It’s now a couple of months since I bought my bicycle and fixed it up, and notwithstanding the odd remaining issue (kinky rims) it’s looking like a very good investment. Without a doubt it’s the best bicycle I’ve ever owned, and much of this stems from its classic English Light Roadster design. It’s rugged, comfortable, dignified in a way no mountain bike could be. It just invites you to ride it, and allows you to press on or take it easy as the mood takes you.
The light roadster is a perfect example of a mature technology, developed to a point where there’s simply no point changing anything. I think the Pashley Roadster is probably THE finished roadster, as the hub brakes are arguably an improvement on callipers, which were themselves an improvement on rod brakes. Essentially though my bike is one of many millions built to a virtually identical design from the 1950s through to the late 1980s and beyond.
It’s interesting to look at the variety of early bicycle designs and then see them suddenly all coalesce around two equal-sized pneumatic tyred wheels, a diamond frame, bent handlebars steering the front wheel and a chain drive to the rear. With the basic configuration settled there were only the details of braking and gearing left to improve upon.
This wonderful old British Council film How a bicycle is made shows much of the manufacture of the bicycle as it was in the 1940s. This video shows how Sturmey Archer three speed hubs work. Then there’s a video about how Brooks leather saddles are made. Between the three of them you have the sum total of what makes my bicycle work so well. Simple, reliable frame manufacture, traditional sprung leather saddle and the extremely clever working of the three speed hub.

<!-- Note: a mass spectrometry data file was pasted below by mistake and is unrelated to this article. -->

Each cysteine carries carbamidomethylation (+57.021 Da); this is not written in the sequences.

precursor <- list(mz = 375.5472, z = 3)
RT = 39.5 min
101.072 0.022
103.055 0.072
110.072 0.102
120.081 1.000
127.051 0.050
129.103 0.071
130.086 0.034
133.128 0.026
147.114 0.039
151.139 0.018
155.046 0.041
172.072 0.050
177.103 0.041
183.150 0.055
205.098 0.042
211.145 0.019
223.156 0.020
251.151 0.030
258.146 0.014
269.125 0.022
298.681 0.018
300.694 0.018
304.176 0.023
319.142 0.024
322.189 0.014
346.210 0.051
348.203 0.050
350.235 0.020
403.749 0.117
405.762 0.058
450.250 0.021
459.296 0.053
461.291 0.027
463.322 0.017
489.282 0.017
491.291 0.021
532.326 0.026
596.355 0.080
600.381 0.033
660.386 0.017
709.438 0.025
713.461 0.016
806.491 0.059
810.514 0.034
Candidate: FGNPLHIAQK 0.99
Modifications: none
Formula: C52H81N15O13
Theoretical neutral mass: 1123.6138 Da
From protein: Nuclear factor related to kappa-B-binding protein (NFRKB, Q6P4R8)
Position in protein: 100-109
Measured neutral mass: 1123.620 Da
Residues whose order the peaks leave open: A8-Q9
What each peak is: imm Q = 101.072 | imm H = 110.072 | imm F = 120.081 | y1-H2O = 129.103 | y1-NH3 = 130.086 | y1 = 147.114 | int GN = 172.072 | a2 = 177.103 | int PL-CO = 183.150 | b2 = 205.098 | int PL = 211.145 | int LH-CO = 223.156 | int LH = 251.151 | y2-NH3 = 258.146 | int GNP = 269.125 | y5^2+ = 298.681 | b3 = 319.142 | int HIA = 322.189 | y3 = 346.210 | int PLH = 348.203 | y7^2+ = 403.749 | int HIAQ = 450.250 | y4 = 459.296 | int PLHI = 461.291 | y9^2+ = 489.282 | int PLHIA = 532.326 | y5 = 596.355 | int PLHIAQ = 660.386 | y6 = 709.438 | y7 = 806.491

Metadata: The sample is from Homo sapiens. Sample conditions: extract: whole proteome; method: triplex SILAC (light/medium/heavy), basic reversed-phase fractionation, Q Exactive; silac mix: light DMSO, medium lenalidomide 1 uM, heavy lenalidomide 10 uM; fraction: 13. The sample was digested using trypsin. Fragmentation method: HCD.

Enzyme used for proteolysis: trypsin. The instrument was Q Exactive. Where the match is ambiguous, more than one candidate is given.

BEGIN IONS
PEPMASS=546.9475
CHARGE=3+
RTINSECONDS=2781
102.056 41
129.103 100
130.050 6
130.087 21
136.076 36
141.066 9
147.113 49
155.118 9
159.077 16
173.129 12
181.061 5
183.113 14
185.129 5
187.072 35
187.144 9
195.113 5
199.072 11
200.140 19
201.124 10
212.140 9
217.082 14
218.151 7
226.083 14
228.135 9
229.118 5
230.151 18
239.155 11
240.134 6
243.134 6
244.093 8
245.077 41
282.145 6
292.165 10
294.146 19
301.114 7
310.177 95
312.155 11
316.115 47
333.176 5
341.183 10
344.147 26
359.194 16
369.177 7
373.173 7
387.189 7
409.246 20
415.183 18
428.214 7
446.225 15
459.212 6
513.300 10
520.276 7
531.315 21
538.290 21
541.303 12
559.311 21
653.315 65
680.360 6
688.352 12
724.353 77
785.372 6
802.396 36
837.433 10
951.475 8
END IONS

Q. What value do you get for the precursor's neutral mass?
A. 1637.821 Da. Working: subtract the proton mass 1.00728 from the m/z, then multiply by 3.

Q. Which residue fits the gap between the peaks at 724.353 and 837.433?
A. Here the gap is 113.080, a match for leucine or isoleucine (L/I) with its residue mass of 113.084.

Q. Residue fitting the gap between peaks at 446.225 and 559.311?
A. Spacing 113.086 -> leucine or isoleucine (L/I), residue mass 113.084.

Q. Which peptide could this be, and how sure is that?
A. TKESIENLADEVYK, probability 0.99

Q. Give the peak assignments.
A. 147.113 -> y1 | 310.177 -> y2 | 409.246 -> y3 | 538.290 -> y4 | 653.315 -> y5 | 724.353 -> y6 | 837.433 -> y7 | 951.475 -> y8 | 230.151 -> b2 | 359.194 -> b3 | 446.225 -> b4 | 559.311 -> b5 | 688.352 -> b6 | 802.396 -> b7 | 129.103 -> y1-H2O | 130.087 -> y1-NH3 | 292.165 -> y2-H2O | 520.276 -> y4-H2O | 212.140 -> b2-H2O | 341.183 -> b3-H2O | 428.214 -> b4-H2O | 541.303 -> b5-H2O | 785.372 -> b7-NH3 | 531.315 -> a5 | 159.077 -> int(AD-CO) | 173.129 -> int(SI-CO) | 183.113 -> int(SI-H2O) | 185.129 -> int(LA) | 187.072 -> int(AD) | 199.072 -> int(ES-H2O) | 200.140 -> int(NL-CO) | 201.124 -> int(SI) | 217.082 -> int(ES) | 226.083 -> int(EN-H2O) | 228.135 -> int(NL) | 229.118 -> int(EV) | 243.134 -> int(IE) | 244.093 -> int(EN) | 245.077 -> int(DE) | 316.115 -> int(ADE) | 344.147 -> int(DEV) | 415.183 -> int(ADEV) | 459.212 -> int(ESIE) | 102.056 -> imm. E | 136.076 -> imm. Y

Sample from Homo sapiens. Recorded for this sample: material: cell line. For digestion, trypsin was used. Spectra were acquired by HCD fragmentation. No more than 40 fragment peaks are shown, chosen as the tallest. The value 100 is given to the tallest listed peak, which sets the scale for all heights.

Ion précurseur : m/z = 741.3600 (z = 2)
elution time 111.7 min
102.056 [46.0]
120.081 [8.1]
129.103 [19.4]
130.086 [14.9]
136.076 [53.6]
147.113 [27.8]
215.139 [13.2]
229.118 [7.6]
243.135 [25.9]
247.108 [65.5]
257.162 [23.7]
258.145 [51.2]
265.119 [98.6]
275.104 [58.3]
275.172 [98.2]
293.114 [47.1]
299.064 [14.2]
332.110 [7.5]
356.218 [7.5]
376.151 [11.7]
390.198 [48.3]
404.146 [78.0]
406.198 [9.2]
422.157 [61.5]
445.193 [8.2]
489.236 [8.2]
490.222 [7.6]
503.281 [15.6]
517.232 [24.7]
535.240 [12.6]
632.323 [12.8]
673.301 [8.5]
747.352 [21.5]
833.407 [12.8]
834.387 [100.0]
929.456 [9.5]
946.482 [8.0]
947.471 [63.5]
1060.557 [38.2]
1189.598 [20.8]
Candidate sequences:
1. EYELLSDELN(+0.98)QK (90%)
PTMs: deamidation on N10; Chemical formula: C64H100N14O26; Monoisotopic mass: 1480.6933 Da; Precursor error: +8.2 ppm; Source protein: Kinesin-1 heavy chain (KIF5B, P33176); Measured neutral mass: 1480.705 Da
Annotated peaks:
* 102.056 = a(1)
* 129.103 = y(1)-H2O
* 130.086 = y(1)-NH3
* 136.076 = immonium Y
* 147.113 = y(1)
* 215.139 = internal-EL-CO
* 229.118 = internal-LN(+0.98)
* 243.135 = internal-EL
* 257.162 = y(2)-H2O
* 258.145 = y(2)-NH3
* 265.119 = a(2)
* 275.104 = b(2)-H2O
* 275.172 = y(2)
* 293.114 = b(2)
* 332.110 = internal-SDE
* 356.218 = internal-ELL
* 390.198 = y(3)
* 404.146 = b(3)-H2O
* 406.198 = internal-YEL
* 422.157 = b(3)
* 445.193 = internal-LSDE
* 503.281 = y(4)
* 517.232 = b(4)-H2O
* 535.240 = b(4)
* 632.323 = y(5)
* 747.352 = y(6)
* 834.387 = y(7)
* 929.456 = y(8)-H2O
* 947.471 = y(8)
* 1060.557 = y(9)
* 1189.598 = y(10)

I’m still in awe of that hub design, and every time I ride my bike I marvel at how each gear has its purpose and fulfils it perfectly. Going downhill or on a smooth flat section I use top gear. When setting off or on a slight upward slope I use second. Anything steep requires first – and it’ll climb some pretty steep inclines if you’ve got the legs for it! No gears are wasted, neither do I find myself wishing there were more. No wonder they’ve been manufactured in their millions over the last century.
I find the demise of the three speed peculiar. Racing bikes and road bikes and mountain bikes are all very well for the more engaged cyclist but I can’t shake the suspicion most non-cyclists are put off by them. There’s been a mountain bike sat in the garage for a few years now and it’s more expensive, has more gears and is considerably newer than my BSA three speed – it’s gone virtually nowhere in five years. It just looks like too much effort, as if you have to do it justice with some jaunty riding along muddy paths, and it just looks far too uncomfortable.
The BSA, on the other hand, has been in use every weekend for over a month and has taken me to parts of my home town I’ve never seen before. I’m feeling fitter and I’ve already lost a little weight. This difference comes down entirely to a bicycle designed to allow people of average fitness to comfortably ride a handful of miles at a moderate speed.